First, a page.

I grew up in Long Beach, California, one of the nation’s biggest ports and most diverse cities. But diversity alone does not preclude racism and racial isolation, and I was conscious from an early age about how I was being seen and not seen in the classroom and beyond.

I grew up in the 1980s, so I didn’t even have Mulan. I saw myself in glimpses—Claudia Kishi in The Babysitter’s Club, Kumiko in The Karate Kid Part II, The Joy Luck Club.

But I was lucky because I always had at least one friend of color, and, by high school, all of my friends were Asian. Long Beach Asian, as in Cambodian, Vietnamese, Korean, Japanese, Chinese, Filipina, and Samoan. They were all second-generation Asian American and from the Westside. They had parents who came to the United States as immigrants after 1965, when the US opened the doors to people of all nationalities, eliminating the quota system favoring people from northern and western Europe. All of my friends had parents who were traumatized by war, genocide, occupation, and colonialization. As a fourth-generation Chinese American, I had privilege and grew up on the Eastside, near Orange County, in a predominantly white, middle-class neighborhood.

Being fourth-generation Asian American is rare. My great-grandparents came to the United States in the late 1800s to become entrepreneurs or work on the transcontinental railroad. Chinese immigrants were met with hostility and discrimination that escalated into violence and massacres. Lawmakers passed the first anti-immigration laws in US history with the Page Act of 1875 and the Chinese Exclusion Act of 1886. The former sought to restrict Asian women from coming to America, as it was widely believed that they carried germs that would kill white people. The laws were meant to prevent Chinese immigrants from establishing families in the US, and they were successful. Few Chinese men were able to find Chinese wives, and they were forbidden to marry white women.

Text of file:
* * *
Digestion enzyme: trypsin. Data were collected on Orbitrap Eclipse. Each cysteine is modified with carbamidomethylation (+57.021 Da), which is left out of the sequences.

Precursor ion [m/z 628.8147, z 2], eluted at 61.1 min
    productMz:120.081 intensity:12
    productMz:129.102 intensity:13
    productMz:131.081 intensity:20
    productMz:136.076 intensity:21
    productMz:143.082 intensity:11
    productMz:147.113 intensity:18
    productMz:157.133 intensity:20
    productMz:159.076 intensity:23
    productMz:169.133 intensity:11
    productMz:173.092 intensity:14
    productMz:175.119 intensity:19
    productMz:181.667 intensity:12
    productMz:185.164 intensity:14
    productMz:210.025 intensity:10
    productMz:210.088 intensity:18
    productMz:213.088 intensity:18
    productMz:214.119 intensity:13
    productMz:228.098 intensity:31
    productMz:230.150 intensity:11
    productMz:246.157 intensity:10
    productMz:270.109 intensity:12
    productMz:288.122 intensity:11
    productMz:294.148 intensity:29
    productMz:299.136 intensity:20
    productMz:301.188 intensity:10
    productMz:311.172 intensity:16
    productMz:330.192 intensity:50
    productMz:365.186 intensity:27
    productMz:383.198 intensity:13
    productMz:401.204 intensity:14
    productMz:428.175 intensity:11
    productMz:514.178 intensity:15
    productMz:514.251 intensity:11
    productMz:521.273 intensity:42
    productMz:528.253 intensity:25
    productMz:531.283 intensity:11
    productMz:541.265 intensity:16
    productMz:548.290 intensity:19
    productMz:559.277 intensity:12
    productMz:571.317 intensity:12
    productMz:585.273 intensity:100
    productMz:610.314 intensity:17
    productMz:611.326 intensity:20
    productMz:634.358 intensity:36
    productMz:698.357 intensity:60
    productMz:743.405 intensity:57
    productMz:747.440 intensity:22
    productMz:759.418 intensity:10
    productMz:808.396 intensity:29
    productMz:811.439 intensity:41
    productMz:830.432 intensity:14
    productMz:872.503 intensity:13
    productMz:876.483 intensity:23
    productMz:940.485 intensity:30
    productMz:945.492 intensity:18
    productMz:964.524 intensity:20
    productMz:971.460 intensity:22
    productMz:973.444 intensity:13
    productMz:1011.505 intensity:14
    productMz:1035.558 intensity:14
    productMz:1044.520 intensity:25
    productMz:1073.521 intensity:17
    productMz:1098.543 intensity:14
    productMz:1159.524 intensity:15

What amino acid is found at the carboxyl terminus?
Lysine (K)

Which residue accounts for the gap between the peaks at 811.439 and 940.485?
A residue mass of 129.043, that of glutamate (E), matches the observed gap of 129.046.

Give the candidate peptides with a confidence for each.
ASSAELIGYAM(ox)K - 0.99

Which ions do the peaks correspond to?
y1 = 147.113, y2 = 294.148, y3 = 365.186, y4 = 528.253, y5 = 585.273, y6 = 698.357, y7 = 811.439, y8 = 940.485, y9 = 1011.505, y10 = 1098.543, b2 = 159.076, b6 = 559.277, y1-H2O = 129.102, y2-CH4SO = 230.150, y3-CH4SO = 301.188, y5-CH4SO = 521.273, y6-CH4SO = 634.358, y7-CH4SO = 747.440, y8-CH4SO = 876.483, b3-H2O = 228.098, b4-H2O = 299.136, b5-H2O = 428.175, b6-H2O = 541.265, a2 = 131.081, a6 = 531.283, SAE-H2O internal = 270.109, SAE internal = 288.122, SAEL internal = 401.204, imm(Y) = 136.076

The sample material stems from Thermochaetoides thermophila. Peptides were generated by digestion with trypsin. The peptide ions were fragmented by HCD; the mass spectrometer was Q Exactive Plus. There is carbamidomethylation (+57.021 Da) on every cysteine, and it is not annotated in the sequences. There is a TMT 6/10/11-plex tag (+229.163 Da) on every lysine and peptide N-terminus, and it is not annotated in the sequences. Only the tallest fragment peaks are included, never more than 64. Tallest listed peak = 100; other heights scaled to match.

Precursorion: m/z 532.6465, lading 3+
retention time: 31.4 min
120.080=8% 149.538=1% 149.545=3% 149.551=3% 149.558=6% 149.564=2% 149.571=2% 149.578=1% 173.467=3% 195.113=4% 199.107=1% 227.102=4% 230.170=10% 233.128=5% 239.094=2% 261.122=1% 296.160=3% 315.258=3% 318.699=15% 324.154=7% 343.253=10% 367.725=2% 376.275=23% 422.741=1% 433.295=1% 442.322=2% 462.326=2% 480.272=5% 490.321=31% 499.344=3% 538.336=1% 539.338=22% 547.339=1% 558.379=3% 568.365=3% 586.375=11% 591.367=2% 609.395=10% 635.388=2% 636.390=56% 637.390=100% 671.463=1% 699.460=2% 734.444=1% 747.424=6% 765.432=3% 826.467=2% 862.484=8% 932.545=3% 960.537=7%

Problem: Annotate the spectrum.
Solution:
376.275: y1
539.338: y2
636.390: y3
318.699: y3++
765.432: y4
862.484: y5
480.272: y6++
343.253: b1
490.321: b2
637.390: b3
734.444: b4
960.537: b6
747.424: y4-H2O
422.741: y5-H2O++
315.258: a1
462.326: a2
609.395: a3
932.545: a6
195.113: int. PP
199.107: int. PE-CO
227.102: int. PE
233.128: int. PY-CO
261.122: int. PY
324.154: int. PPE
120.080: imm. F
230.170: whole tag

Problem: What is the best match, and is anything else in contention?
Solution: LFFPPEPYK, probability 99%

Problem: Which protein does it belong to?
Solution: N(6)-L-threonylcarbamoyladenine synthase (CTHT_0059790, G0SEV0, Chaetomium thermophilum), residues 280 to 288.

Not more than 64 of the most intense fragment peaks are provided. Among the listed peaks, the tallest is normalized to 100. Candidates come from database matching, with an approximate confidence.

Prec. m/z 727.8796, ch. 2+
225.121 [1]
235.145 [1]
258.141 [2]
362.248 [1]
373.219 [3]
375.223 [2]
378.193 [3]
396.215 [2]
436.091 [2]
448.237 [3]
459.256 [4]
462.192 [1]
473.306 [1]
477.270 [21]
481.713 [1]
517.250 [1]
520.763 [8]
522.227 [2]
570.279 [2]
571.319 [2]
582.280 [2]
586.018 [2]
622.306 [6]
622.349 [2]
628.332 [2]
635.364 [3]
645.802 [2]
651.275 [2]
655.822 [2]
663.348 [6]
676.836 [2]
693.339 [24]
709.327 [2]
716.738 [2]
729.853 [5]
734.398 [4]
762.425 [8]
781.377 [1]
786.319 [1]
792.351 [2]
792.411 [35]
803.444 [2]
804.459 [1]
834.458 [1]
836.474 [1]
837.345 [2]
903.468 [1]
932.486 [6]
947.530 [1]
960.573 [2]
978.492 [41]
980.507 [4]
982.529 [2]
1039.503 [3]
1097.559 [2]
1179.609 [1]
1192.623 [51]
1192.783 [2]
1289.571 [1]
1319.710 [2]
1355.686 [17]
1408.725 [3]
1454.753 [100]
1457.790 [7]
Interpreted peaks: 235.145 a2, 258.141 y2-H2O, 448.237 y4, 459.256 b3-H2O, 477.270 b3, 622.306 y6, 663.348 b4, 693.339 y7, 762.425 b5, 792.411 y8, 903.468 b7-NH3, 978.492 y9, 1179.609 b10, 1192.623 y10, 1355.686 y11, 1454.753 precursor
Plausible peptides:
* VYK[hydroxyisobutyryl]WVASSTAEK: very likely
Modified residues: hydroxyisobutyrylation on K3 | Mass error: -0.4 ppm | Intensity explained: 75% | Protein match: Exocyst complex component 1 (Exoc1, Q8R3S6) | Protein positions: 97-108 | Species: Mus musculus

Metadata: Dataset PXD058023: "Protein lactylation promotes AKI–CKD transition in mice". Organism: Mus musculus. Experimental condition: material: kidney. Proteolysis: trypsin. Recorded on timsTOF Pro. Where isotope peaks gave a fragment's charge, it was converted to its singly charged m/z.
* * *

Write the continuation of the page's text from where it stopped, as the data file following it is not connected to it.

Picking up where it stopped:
By great effort, travel, and trauma, my eight great-grandfathers found Chinese wives. My family carries a legacy of American survival and resistance. The US government and many of its people didn’t want us to exist. After the 2016 election, when white people said that they didn’t recognize the US, so many people of color answered this is what the US has always been.

• •

I am writing to reach someone who wants to be known. I write what I don’t know and cannot know. What I do know is that I am grateful to live in a time when there are more people like me and we are finding each other, calling to one another, and lifting each other up. We are less alone.

I am familiar with occupying liminal spaces. I am Asian American whose life has been shaped by a long familial history of assimilation. I am queer, but as a femme I can pass as straight. In being unseen, I adapt to live. I am not static. This is an old story, the story of women, the story of people of color in the US, of queerness.

I write to re-vision the world and explore possibilities of being and becoming, to test my freedom within the field of the page. I write a poem with the hope that a reader will one day close the space and affirm its presence.

Part of the casual dehumanization of Asian Americans is being seen as the punch line, as nerds without feeling. After a reading, a poet once came up to me and said “I love your poems! They are so funny,” and I was happy to hear it (because they were!). I want to bring the whole of myself into my writing—my joy, my strangeness, my failure, my wonder.

We are lighting paths through language. The work continues.

Long Beach, CA. January 2018

Shelley Wong
Shelley Wong is a Kundiman Fellow and the author of the chapbook Rare Birds (Diode Editions, 2017). Her poems have appeared in Crazyhorse, Gulf Coast, Massachusetts Review, and Sycamore Review, among others. She is the recipient of a Pushcart Prize and fellowships from MacDowell Colony, Kenyon Review Writers Workshop, I-Park Foundation, and Palm Beach Poetry Festival.